INSPIRES: Investigating a reusable sanitary pad intervention in a rural educational setting
Although there is a lack of rigorous quantitative evidence on the links between menstruation and girls’ absenteeism from school, the qualitative evidence that exists indicates that girls can experience a range of problems when menstruating that may prevent or discourage them from attending school. Some of these are the cost of disposable sanitary pads and the unreliability of alternative, cheaper ways to deal with menstruation. This report details a research study carried out by Irise, an organisation set up to support the empowerment of women and girls in East Africa, to pilot a reusable sanitary pad among schoolgirls in Kenya. The aims of the study were to:
* Evaluate whether school absenteeism is altered by teaching schoolgirls to make reusable sanitary towels.
* Evaluate the acceptability of training schoolgirls to make reusable sanitary towels.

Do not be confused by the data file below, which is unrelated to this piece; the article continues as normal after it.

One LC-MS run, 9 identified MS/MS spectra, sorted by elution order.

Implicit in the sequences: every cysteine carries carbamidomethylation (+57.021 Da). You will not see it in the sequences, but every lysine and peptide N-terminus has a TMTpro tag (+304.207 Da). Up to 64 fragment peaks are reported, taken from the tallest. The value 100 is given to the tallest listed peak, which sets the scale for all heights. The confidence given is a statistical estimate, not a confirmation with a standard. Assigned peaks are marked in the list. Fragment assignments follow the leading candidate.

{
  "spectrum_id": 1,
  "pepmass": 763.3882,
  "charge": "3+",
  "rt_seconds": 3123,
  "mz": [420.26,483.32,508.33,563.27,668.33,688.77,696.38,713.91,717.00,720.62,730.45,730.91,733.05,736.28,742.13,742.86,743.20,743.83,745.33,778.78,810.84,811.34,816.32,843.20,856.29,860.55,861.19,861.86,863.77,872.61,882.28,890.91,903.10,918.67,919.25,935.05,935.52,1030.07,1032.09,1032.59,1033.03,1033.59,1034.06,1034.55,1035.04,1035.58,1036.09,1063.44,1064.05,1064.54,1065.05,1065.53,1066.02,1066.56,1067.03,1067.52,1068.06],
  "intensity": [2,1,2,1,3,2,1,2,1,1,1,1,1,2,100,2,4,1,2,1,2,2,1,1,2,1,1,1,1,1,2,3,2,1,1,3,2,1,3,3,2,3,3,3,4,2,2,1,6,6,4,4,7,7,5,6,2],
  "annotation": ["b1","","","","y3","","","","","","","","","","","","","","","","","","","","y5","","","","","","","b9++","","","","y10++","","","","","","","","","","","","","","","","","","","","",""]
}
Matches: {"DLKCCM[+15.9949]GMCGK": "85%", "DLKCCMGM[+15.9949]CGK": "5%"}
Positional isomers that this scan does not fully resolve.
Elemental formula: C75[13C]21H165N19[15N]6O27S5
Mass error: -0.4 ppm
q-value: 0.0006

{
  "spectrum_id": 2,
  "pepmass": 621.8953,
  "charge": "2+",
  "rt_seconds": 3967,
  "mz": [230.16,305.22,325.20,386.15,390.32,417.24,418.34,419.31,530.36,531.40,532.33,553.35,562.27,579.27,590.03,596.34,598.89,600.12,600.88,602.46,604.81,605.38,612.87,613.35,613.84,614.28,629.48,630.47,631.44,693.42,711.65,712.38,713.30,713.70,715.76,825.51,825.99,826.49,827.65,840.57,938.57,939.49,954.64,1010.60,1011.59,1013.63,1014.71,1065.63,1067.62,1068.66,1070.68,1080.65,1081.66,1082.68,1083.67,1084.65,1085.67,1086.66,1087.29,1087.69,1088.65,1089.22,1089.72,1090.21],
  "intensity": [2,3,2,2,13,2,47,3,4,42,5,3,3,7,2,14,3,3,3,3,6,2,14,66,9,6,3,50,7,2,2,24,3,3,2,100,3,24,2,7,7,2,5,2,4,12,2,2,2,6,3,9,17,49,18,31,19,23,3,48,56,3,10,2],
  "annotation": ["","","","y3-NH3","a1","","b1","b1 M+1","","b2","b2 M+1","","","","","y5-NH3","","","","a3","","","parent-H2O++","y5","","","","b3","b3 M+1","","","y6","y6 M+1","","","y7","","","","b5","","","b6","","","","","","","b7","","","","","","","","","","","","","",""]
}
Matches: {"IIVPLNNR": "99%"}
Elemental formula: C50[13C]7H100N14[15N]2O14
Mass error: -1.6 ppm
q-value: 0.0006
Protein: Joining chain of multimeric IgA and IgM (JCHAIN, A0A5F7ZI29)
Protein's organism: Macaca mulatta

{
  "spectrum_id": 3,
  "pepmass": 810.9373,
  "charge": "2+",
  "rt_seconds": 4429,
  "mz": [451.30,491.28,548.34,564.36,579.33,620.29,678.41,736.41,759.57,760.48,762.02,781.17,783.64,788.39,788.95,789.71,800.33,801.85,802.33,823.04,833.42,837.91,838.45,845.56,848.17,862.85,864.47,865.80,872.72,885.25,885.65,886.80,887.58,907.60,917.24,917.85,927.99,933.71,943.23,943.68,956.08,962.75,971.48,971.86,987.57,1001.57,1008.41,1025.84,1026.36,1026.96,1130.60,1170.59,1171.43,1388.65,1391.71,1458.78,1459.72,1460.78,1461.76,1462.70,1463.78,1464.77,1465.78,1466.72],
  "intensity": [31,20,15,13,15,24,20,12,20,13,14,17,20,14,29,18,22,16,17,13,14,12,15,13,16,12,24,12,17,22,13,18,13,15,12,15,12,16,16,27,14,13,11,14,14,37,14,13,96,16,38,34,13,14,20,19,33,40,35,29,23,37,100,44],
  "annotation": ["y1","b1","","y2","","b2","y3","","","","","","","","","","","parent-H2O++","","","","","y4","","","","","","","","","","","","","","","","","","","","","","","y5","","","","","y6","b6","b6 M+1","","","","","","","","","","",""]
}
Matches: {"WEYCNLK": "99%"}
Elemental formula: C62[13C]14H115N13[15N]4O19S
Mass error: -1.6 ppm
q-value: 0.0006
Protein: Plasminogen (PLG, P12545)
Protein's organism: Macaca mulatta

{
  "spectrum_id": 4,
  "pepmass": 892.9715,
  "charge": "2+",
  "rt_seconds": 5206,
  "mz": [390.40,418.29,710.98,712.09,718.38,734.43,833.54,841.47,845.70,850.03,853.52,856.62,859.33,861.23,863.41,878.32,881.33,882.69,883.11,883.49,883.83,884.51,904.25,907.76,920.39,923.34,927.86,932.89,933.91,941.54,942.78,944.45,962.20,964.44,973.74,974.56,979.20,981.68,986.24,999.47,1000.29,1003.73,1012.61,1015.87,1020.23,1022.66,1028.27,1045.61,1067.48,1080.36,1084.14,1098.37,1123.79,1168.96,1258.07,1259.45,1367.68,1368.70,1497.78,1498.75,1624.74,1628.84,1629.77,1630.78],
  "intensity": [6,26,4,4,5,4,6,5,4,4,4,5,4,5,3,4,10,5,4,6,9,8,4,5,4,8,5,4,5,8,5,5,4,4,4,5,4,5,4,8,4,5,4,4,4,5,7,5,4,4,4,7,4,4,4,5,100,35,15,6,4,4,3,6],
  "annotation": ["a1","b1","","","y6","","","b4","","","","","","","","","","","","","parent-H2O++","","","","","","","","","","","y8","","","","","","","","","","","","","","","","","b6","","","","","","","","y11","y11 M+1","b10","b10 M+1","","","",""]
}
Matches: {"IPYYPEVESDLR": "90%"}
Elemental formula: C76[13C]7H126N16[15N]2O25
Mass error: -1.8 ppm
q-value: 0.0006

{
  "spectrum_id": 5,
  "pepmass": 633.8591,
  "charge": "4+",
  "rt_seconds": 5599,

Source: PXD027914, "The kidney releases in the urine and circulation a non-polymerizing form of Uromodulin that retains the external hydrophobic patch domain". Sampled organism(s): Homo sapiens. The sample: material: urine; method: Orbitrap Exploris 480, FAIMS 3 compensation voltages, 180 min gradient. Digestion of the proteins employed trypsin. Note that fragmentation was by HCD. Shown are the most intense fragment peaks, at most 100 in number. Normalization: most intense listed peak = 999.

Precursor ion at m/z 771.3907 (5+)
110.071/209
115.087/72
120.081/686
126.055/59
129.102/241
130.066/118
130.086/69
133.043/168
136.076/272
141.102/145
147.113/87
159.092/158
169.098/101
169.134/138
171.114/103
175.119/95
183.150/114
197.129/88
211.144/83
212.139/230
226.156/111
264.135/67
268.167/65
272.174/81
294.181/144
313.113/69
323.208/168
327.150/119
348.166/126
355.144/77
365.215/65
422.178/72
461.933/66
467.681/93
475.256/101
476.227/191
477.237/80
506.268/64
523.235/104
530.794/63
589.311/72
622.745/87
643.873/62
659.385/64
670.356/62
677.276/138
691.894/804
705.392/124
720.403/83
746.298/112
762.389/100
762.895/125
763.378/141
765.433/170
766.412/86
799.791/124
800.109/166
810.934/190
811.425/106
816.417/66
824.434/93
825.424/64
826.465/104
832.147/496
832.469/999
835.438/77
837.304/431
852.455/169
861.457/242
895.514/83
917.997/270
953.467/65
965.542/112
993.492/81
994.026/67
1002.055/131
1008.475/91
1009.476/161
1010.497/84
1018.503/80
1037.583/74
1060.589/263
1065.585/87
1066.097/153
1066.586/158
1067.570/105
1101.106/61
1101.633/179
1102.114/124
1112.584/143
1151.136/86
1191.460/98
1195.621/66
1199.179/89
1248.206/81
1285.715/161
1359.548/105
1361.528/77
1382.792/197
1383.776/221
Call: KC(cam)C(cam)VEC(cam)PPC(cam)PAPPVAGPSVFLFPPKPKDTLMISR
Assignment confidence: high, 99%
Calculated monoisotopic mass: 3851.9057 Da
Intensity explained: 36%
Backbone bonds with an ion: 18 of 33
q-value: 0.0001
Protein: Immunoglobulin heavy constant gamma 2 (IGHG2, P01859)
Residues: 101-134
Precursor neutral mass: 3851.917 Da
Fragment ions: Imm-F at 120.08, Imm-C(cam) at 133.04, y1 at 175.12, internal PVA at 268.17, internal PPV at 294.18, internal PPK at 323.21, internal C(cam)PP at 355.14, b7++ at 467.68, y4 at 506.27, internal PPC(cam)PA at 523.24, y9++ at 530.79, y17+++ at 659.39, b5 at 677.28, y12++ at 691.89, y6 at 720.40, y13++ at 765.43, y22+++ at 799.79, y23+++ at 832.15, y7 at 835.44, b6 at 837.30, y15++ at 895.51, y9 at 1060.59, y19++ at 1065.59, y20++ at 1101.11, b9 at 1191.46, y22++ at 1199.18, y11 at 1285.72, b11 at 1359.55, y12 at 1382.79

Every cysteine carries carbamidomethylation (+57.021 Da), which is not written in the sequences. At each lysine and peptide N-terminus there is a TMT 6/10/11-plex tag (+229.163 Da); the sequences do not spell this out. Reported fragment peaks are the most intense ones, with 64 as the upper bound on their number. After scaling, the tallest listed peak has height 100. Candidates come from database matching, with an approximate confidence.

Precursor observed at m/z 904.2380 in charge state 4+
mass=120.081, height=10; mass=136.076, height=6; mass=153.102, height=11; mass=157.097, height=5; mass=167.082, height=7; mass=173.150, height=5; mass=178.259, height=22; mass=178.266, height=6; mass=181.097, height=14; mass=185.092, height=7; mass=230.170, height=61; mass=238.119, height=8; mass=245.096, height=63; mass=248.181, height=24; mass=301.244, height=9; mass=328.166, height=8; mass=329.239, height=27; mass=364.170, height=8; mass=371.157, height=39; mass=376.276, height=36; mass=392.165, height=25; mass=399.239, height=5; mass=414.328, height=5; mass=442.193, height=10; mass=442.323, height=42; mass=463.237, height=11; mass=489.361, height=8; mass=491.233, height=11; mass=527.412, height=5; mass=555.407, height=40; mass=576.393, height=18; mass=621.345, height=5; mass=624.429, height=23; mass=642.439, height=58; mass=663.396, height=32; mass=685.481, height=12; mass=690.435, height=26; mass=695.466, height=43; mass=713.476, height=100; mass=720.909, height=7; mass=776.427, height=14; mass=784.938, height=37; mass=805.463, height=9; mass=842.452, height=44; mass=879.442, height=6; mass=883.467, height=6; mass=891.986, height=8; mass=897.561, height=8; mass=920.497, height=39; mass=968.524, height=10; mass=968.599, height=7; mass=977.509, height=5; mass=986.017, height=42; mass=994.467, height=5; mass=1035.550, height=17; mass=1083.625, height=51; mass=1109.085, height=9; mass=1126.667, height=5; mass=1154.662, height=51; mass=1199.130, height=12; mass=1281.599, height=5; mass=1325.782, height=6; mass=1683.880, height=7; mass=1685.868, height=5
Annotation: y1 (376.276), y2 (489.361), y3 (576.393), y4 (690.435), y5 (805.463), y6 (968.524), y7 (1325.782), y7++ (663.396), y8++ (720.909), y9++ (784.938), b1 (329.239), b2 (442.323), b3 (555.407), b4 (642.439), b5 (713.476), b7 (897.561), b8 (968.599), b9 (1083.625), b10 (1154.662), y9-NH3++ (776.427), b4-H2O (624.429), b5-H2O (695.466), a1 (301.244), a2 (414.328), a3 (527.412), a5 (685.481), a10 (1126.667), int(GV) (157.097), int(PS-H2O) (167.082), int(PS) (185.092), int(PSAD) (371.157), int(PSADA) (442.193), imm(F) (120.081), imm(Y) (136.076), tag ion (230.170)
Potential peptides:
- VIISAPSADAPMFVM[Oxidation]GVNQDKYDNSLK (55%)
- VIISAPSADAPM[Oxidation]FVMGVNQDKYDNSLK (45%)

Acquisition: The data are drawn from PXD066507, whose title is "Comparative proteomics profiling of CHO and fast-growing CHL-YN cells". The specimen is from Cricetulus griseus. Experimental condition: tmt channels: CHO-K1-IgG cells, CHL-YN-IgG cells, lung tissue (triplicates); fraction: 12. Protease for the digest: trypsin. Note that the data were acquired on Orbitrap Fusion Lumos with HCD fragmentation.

* Obtain an insight into menstrual hygiene management and how menstruation affects daily life for Kenyan schoolgirls.
* Obtain an insight into other reasons for absenteeism among Kenyan schoolgirls.
* Assess the feasibility of undertaking a cluster randomised control trial in a Kenyan school setting.
The study found evidence to highlight the association between menstruation and absenteeism among Kenyan schoolgirls, with around 5 out of 10 girls missing school at least once or twice during their period and the same proportion struggling to afford sanitary towels. There was a trend toward reduced absenteeism among the group of girls who were trained to make their own reusable pads. Most of the girls were amendable to the idea of reusable pads, but many of them required help to access and afford the equipment. The report recommends therefore that a community based approach would be needed to make the product feasible for the poorest girls.